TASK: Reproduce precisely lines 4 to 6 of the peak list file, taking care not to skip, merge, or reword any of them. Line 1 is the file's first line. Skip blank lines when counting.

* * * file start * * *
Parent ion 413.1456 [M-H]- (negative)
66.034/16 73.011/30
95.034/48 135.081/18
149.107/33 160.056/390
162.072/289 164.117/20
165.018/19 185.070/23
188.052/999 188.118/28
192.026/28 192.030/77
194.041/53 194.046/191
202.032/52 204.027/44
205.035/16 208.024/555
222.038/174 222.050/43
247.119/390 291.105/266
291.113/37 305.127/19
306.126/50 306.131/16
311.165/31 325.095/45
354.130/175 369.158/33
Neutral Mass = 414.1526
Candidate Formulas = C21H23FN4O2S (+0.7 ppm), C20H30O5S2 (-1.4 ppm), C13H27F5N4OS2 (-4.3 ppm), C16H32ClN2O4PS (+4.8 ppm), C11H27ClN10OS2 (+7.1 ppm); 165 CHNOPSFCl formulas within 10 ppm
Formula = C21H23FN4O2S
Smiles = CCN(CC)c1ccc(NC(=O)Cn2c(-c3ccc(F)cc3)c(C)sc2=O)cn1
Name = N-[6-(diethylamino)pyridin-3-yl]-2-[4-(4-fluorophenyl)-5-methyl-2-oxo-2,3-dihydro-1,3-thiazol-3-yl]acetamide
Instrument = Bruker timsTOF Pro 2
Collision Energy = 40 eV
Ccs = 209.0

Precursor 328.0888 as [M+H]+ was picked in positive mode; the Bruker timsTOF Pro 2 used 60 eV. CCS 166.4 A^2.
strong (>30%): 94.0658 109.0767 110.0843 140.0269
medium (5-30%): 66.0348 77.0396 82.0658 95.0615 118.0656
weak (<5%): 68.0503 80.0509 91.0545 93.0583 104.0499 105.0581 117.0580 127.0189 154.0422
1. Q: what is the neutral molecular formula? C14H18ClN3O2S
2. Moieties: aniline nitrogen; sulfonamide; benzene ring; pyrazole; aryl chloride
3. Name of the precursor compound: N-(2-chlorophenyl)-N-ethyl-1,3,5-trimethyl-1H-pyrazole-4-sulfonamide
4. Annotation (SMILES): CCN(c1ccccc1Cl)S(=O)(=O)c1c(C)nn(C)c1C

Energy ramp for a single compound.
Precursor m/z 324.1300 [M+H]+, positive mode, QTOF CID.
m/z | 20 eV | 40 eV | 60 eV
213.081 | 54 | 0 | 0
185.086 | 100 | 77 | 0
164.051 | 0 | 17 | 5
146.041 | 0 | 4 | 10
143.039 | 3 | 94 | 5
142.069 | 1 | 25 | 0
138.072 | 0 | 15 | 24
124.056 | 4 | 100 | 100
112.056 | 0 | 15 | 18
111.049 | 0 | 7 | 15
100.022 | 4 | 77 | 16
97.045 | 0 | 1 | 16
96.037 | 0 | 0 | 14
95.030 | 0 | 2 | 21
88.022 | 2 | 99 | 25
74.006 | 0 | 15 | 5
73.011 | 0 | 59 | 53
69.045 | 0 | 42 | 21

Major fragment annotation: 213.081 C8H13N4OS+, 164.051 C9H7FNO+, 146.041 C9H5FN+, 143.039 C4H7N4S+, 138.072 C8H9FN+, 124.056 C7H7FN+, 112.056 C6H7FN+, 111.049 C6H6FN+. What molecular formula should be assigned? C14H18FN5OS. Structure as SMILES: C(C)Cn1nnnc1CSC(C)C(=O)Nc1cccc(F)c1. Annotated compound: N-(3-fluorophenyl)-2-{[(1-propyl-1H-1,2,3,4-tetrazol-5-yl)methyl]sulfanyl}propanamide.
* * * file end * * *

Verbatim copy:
149.107/33 160.056/390
162.072/289 164.117/20
165.018/19 185.070/23